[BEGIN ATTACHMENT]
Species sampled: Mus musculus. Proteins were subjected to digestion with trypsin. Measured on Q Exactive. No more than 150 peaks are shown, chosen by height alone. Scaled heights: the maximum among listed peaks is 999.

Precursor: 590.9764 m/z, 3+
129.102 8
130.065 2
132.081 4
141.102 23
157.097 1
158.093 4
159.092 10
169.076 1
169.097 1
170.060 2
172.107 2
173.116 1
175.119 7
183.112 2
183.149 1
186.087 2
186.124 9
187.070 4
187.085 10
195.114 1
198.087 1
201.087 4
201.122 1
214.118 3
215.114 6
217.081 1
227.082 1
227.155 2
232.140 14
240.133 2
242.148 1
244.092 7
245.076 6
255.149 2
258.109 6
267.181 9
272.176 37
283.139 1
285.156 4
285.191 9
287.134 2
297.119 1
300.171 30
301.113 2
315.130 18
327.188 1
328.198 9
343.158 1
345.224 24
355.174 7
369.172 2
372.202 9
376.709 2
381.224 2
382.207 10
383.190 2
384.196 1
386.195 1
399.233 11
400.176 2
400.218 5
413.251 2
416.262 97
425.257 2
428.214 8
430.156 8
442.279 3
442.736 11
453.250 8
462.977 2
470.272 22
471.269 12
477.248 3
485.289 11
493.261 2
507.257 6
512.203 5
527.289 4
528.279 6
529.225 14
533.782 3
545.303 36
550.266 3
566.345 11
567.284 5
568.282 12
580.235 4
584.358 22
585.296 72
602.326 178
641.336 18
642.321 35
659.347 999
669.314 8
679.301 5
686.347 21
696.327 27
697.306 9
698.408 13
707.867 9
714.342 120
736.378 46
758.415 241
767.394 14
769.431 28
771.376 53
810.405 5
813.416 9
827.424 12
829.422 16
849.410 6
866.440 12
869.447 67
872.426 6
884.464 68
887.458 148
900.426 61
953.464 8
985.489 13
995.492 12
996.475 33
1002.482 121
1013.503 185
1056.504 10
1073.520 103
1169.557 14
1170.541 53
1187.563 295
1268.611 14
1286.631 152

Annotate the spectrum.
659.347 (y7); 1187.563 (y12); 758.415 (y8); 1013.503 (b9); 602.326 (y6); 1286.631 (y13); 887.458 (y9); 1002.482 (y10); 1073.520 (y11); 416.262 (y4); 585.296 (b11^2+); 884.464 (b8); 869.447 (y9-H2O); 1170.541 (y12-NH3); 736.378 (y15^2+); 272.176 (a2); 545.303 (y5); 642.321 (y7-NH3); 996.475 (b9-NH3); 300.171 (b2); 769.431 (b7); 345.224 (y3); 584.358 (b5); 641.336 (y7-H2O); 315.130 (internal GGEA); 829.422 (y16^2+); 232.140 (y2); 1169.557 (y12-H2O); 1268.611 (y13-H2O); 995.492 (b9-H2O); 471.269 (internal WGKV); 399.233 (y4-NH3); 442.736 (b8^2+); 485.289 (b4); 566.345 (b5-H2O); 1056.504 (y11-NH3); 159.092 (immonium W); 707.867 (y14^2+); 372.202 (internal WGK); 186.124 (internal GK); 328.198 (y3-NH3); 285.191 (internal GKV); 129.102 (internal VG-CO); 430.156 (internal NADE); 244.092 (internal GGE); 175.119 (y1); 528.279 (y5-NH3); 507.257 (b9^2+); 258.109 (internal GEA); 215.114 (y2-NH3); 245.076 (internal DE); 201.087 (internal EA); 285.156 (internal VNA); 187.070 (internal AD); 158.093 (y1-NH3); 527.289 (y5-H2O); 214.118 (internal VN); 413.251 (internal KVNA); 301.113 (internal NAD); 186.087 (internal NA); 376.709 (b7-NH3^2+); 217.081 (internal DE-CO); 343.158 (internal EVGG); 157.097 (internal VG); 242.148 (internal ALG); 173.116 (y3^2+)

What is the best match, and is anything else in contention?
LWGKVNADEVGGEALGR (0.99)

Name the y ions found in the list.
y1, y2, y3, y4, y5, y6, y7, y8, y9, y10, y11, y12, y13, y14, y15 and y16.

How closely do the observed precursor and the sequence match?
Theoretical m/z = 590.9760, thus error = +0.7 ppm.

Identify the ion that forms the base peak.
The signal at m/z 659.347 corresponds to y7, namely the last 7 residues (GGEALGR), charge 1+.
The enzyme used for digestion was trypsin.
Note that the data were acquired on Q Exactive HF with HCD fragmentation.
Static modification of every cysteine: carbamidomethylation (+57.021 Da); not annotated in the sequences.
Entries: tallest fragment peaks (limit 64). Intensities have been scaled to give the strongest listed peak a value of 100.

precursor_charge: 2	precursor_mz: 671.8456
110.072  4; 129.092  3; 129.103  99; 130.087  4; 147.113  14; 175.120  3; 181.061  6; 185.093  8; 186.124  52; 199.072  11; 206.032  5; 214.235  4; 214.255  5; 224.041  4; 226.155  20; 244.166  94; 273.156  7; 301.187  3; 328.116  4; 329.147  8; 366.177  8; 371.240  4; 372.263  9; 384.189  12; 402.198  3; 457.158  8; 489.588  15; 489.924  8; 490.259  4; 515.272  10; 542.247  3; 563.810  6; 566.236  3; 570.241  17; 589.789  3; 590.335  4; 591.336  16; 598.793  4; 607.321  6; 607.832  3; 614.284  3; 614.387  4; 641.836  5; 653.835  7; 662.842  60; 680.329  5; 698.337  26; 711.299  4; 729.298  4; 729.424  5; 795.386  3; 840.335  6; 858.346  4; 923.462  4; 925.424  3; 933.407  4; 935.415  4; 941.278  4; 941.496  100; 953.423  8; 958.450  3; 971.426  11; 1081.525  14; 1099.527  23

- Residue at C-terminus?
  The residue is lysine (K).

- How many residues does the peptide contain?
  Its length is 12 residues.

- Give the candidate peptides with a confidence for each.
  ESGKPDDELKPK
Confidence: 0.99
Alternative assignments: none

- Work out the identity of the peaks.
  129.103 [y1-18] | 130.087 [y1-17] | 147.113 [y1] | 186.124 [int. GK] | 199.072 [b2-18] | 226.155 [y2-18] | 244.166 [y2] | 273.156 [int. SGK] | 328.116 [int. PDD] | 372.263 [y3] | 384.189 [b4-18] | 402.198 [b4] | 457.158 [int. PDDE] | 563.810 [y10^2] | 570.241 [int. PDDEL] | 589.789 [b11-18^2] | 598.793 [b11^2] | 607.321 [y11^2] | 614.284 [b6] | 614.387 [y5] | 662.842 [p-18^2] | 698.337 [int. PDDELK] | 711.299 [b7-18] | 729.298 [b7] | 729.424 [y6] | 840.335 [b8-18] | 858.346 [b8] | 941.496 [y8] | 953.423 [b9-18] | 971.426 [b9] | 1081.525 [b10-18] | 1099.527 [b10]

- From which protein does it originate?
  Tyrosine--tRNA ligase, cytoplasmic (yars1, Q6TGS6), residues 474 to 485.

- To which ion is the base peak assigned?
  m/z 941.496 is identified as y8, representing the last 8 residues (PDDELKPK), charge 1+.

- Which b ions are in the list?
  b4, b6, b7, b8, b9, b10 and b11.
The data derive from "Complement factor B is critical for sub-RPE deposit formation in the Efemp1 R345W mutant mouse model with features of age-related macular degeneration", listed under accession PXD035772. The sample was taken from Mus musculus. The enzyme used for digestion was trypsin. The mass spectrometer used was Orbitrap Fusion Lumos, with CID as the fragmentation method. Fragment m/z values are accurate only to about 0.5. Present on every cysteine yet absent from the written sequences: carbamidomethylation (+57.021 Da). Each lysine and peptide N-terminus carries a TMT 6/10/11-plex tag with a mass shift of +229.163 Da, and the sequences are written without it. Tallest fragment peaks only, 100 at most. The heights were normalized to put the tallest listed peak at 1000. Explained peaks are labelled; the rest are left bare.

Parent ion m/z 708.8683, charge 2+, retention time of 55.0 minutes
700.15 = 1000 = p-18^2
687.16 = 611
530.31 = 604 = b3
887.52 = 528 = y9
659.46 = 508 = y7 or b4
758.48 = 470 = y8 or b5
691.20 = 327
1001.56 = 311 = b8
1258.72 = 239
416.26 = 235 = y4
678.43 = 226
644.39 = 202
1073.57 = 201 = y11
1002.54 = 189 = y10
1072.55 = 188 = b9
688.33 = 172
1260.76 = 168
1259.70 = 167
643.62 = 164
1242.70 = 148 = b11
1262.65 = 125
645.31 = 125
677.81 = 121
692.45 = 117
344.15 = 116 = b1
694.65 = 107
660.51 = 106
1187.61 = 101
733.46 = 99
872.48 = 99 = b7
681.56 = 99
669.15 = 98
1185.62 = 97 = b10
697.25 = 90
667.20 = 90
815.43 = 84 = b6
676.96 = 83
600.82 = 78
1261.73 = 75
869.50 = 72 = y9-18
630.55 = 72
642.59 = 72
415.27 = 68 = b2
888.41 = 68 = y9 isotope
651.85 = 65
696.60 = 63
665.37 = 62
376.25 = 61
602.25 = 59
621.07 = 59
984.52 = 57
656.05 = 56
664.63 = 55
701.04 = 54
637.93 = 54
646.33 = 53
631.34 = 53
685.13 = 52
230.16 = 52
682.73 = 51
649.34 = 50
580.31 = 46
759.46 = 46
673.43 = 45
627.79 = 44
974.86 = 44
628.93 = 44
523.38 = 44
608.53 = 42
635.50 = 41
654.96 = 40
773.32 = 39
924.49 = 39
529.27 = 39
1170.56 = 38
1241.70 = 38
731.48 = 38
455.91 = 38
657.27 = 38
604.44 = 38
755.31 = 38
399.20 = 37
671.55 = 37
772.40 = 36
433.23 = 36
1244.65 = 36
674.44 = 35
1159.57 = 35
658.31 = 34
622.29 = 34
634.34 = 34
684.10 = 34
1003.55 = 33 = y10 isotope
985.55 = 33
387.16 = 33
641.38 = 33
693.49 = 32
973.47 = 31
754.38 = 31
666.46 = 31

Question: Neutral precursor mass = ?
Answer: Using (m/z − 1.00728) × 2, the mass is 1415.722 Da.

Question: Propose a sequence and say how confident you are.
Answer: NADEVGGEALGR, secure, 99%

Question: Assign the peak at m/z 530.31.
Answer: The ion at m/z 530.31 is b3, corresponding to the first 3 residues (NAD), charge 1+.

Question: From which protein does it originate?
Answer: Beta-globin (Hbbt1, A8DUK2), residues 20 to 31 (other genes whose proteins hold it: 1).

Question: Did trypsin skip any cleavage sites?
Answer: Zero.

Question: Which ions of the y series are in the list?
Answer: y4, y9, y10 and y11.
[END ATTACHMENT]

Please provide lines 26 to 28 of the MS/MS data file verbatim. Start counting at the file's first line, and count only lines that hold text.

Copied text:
214.118 3
215.114 6
217.081 1